- There is so much... to being a parent. It is not enough... that between us.. we made this child... What we do... What we say... continues to shape her...
- -- Swamp Thing
Appearing in "Zydeco Ya-Ya"
- Dark Conrad (flashback only)
- Jean Lafitte (flashback only)
- Augustine "Ya-Ya" Dupin
- Rosalie (flashback only)
- Jean Theriot (flashback only)
- Thibodaux (flashback only)
- New Orleans (flashback only)
Synopsis for "Zydeco Ya-Ya"
While going blackberry picking in the Louisiana swamp, the Swamp Thing and his wife Abby lose track of their daughter Tefé. After a brief search, they discover their daughter has happened upon a Zydeco player, and is dancing for him.
The old man seems to have a curious knowledge of the Swamp Thing and Tefé's elemental natures, and admits to have known the previous elemental, Alex Olsen. He explains that the Swamp Thing is not the only strange things in the swamps, recalling rumours of Loup Garoux. He tells the story of the Letiche, spirits of unbaptized babies who steal the breath of living children.
Another legend tells of a Cajun man with 25 children, who was very poor. One day, the man came home to the smell of cooking meat, and ate it happily, wondering where it came from. Eventually, he noticed that some of his children were missing, and his wife claimed that they were away with her sister. One day, he heard singing voices claiming that his wife had killed the children, and he had been eating them. He followed the voices until he found their bones under the porch. He then murdered his wife, and laid the bones of his children to rest.
Having seen a vision of a ghostly pirate ship out on the bayou, Swamp Thing asks if the man knows any legends about them. The old man obliges, telling the tale of Jean LaFitte and Dark Conrad. Dark Conrad was something of a warlock, and one day he raided a Caribbean village and killed LaFitte's woman there. Lafitte swore vengeance, and so Dark Conrad sailed his ship to the black bayou and never came out, leaving LaFitte to wait until the day Conrad would return.
Another legend was that of the devil, who lived in New Orleans and took a Creole mistress. He bought her a fine house, but he was away often. As such, his woman took up with another man. So, the devil confronted his rival and, instead of being angry, convinced the man to ask the girl to marry him - just as long as she took the last name "L" for Lucifer. Hearing the plan, the woman strangled her lover to death. The devil appeared there, and killed her, eating both bodies and throwing their skins to the winds.
The old man then offers a story which he claims is truer and sadder than most. A young man named Augustine Dupin worked as a cotton-picker until the day he saved enough money to buy an accordion. He became so good at playing Zydeco music that he pulled himself out of poverty. One night, a girl asked him to play a song about her troubles. Unfortunately, the girl's boyfriend was sitting in the audience, and destroyed the accordion.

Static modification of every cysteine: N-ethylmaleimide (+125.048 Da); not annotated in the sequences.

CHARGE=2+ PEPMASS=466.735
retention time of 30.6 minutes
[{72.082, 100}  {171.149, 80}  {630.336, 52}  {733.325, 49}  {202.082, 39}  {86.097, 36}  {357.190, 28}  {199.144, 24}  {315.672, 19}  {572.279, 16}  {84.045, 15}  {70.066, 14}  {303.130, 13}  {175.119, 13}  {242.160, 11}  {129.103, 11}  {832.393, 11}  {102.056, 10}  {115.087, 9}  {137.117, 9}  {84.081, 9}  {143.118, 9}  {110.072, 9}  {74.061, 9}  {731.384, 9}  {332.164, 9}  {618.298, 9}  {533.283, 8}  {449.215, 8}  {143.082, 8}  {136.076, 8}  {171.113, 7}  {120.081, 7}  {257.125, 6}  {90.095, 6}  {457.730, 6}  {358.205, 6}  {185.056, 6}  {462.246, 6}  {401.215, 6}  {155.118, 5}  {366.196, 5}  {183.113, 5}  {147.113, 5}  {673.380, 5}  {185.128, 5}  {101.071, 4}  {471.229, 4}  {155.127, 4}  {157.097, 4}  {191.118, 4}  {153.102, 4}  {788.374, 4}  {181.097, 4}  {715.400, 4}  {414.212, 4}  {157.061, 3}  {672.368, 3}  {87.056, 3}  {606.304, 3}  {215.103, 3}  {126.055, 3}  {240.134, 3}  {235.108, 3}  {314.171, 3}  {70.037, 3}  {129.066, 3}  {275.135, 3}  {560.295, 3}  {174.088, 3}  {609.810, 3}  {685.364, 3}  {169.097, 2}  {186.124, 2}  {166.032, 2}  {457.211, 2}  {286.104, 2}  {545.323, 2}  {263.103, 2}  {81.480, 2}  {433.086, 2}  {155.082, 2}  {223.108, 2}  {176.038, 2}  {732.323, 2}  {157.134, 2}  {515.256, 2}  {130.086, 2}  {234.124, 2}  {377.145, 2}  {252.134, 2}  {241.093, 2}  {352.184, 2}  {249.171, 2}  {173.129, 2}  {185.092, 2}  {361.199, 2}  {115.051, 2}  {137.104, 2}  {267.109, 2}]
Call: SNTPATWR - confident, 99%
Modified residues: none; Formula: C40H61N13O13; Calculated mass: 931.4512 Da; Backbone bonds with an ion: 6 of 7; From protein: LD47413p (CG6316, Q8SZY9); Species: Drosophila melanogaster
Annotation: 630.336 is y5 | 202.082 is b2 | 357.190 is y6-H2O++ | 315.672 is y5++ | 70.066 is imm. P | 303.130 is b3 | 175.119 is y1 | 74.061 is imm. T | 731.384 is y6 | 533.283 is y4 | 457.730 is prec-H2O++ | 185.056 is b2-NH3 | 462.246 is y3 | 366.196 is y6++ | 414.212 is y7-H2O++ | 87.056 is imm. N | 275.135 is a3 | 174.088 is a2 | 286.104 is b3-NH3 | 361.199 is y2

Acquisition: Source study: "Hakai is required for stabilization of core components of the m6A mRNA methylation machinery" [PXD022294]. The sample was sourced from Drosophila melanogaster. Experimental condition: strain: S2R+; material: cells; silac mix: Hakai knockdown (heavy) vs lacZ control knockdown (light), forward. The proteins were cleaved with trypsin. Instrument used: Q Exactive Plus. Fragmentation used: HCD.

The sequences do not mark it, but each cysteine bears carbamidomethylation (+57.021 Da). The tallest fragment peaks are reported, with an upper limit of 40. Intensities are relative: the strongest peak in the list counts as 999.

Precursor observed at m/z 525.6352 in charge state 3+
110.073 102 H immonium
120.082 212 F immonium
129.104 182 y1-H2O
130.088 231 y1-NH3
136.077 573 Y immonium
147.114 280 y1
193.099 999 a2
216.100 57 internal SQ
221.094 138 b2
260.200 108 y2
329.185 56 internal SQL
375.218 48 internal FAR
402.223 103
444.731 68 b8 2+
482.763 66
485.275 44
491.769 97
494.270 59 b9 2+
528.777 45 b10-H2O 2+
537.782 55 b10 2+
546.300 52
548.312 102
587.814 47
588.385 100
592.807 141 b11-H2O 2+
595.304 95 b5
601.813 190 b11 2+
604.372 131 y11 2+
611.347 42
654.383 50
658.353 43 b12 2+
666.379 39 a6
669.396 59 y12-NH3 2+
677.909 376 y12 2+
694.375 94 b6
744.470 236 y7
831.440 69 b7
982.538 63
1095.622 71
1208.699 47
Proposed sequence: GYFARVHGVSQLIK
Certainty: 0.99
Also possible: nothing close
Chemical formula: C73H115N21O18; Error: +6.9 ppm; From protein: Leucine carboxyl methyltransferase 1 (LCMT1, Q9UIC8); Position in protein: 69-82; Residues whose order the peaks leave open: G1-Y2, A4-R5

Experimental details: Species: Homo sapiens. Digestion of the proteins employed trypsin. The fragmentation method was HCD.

Later, Augustine met with a fine fiddler, Jean Theriot. They teamed up to make recordings, and became very popular and wealthy. One evening, they had a show at a rich landowner's daughter's debut party. Augustine got sweaty, and asked for a rag to wipe it. The daughter offered her own handkerchief, but since he was a black man, her family became angry.
The men at the party attacked Augustine outside, beat him, broke his accordion, and then ran over his trachea with a car, killing him. After a while of waiting, Jean and the band thought they'd have to start without Augustine, but suddenly he appeared with a new, outlandish accordion. The music it played was so beautiful that it caused the men who attacked him to catch fire. It wasn't until the band ran to escape the fire that they found Augustine's corpse outside.
Swamp Thing and his family decide they've taken up too much of the old man's time, and head for home, promising to share the old man's stories. He allows them to call him by the name 'Ya-Ya.' Hanging back, Swamp Thing hears a voice calling to him, and turns to find an apparition of Augustine Dupin. The ghost warns him that there is a storm brewing - a storm much worse than a hurricane. He hands the Swamp Thing a dubloon from LaFitte's treasure, and claims that it will call its owner at the right time. The ghost tells the Swamp Thing to take care of his family before disappearing.
All that remains in the ghost's stead is an old photo labelled "Augustine 'Ya-Ya' Dupin: The Father of Cahun Zydeco Music (1901-1931)."
- Dedicated "to Robert Tallant and the rest of the Gumbo Ya-Ya Krewe.
- Dedicated to the memory of Amadie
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